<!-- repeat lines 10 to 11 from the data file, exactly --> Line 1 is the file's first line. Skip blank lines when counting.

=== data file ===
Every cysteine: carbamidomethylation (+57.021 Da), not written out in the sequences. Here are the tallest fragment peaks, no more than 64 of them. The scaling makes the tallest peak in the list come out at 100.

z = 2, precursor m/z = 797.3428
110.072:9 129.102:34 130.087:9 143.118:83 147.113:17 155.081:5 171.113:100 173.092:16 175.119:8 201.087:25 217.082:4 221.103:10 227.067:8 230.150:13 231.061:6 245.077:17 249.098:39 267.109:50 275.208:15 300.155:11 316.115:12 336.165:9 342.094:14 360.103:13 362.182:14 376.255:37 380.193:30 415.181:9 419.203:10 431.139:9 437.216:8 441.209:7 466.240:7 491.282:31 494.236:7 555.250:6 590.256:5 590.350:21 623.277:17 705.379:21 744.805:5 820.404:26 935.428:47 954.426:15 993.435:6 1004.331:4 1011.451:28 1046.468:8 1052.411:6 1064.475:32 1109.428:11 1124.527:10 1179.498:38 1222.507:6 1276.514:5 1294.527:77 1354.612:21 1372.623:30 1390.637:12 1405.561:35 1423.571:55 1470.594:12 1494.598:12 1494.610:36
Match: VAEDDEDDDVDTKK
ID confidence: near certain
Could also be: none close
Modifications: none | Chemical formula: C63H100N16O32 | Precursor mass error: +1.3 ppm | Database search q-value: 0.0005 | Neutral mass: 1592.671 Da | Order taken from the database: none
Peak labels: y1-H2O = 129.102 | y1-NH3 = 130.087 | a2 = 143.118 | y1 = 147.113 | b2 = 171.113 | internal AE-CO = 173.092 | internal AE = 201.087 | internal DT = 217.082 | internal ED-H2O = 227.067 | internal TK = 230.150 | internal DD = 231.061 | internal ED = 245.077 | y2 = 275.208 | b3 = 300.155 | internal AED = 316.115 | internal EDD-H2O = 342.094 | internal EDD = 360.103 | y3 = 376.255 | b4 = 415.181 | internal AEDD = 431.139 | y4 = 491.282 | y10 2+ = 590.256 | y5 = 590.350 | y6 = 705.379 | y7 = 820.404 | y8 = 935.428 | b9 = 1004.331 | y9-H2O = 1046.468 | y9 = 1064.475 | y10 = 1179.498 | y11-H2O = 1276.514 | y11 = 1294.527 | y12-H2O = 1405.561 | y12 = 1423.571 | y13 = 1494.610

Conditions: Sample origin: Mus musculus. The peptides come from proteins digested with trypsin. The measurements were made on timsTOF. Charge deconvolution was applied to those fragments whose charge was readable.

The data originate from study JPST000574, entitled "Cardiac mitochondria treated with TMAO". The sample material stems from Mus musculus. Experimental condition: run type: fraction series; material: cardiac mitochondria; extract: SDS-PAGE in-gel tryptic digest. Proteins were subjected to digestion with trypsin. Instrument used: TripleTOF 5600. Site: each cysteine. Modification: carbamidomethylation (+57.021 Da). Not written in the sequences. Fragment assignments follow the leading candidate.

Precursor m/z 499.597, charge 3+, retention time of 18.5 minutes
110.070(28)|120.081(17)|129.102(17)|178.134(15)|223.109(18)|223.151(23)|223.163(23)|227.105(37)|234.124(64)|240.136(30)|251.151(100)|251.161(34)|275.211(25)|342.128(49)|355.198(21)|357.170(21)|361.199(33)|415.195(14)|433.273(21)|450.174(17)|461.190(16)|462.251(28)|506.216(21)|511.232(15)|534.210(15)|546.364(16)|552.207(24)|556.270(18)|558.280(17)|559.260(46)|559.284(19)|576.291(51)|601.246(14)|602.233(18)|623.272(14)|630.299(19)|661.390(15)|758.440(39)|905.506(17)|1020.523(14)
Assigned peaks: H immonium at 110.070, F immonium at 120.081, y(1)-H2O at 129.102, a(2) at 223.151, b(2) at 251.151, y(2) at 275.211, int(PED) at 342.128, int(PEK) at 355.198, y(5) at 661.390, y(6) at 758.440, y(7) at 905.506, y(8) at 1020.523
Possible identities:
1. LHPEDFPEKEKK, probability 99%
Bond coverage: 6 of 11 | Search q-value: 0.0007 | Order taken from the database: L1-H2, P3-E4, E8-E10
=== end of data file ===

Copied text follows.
The data originate from study JPST000574, entitled "Cardiac mitochondria treated with TMAO". The sample material stems from Mus musculus. Experimental condition: run type: fraction series; material: cardiac mitochondria; extract: SDS-PAGE in-gel tryptic digest. Proteins were subjected to digestion with trypsin. Instrument used: TripleTOF 5600. Site: each cysteine. Modification: carbamidomethylation (+57.021 Da). Not written in the sequences. Fragment assignments follow the leading candidate.

Precursor m/z 499.597, charge 3+, retention time of 18.5 minutes